Michelle Wright writes for The Huffington Post on whether tough love from other entrepreneurs is the key to success

31st July, 2014

I was recently lucky enough to be part of a Santander Breakthrough Trade Mission to New York. Being with nine other ambitious entrepreneurs wanting to explore their international potential was quite something in itself, but when I reflected on the week and the incredible meetings that had been facilitated, I realised just how much I'd gained by having time to talk to other business-owners that are going through the same sort of journey as me.

I don't often get the chance to talk to other entrepreneurs. Most owner-managers are so busy running their businesses that personal networking is not a high priority, and the time needed to take part in an action-learning set is completely unfeasible. But when entrepreneurs do get together, the level of support and challenge to move a business forward is pretty invaluable.

Being part of a group of entrepreneurs is a bit like being the middle child in a large family. Feedback is immediate, robust and far from gentle. So on my first day in New York, having been widely taken to task by the group for not having sorted out an obvious issue linked to a project in my business, I was sort of grateful for the immediacy of the feedback. And guess what? After a few minutes spent beating myself up for being an idiot, I got straight on and sorted the issue out.

Most small businesses face similar challenges - recruiting the right staff, managing cash, taking on the right sort of investment and maintaining the energy of the founder and senior management team. And whilst mentoring and coaching can be invaluable to help the entrepreneur see the wood for the trees, there is also something very empowering about being given some 'tough-love' feedback from another entrepreneur that's also in the midst of it, and that knows how high the stakes are when your family's livelihood and the future of your staff depends on the decisions that you make.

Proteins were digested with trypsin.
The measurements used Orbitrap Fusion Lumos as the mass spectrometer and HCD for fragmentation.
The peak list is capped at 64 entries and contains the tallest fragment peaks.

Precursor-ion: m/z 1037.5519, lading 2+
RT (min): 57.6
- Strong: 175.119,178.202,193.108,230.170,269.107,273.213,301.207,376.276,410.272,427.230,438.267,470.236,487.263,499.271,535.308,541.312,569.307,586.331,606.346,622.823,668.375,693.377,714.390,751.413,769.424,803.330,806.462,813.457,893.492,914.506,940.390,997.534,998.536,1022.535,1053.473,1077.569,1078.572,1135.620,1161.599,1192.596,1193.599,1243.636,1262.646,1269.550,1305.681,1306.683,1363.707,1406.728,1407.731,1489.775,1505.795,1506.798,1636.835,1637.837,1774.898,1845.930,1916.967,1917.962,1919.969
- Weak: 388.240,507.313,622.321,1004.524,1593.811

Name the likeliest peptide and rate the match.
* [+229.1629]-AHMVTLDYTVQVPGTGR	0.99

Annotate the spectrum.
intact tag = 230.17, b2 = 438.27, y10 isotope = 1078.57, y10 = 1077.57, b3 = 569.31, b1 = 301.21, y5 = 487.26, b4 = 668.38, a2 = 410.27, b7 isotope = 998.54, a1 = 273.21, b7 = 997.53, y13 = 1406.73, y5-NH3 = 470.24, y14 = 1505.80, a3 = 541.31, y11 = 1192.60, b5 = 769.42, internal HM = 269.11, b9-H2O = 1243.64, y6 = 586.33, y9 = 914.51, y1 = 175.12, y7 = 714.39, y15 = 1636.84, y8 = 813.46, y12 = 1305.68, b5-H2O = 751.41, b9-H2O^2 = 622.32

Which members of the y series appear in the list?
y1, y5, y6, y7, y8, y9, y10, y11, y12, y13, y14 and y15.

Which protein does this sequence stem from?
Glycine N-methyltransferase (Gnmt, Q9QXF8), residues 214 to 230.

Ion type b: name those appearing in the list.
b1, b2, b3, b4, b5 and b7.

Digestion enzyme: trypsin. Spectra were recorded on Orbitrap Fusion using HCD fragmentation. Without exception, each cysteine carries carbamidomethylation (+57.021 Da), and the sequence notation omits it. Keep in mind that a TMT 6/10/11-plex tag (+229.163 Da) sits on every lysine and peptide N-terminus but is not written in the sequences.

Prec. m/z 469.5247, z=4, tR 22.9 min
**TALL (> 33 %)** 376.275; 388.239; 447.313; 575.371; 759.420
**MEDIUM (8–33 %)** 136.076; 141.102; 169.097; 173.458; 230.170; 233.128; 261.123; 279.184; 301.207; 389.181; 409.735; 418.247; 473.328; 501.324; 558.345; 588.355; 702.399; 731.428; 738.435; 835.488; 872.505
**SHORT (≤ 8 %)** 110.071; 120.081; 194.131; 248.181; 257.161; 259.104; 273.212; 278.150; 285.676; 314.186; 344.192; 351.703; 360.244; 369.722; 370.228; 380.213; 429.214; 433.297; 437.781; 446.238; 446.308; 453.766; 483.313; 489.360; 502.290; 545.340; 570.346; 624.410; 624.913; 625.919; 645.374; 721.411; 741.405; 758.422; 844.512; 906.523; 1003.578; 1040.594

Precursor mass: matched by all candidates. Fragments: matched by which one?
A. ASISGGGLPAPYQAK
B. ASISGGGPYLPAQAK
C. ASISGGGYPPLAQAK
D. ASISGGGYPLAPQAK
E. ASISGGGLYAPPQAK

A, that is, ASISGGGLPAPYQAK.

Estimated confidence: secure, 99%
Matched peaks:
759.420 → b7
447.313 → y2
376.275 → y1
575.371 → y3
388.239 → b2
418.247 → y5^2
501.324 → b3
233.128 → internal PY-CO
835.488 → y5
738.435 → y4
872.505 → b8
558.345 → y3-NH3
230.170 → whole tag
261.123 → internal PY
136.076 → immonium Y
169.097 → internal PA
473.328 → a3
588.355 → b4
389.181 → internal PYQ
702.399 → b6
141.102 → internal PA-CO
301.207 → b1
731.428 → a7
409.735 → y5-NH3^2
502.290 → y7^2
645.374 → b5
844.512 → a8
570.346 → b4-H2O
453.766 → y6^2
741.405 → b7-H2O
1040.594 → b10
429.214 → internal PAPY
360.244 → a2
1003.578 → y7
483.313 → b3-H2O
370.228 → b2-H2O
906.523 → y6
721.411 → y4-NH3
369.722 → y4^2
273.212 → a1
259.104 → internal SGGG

It's also true that receiving poor coaching or mentoring is the fastest way to hurt an entrepreneur. There is nothing worse than somebody staking a claim on your precious time by giving irrelevant advice. So this got me thinking. What are the reasons for an owner-manager to actively seek out advice from other entrepreneurs?

1. Sorting out the needs today
The traditional mentor will be forward thinking, which is of course is essential, but fast-growth businesses also need to take care of today's issues and the day after tomorrow's issues - and there are many. Feedback from an entrepreneur can be invaluable in helping solve the immediate problems, which in turn clears the decks to address future vision.

2. Being tough
The entrepreneur doesn't have time for clichés and 'talking shops'. Progress needs to be real, meaningful and measurable and so feedback from a fellow entrepreneur is likely to focus on real progress and real decisions.

3. Holding up a 'painful' mirror
It's well-known, that the family of an ambitious entrepreneur is likely to be long-suffering, but there is also nothing more frustrating for an entrepreneur than being told that you need to 'get more balance' or 'work less', by those that haven't experienced the 24/7 demands of keeping a small enterprise growing. A fellow workaholic entrepreneur will hold up a mirror, and the painful reality can be a spur for change.

4. Skipping the sound-bytes
In the mentoring that I undertake with start-up entrepreneurs I've learned quickly that it's vital not to shy away from straight-talking. This is not to be unkind or challenging, but when the stakes are high - you cannot afford for somebody to tell you that your idea is a good one, if it's completely rubbish. You want your advisors to be direct and honest, not nice for the sake of it.

So whilst a good mentor or coach might be essential to help you achieve success as an entrepreneur - let's not forget that breakthroughs might also come from actively seeking feedback from other business owners. After all, none of us has time to chase rainbows...

The full article can be viewed online.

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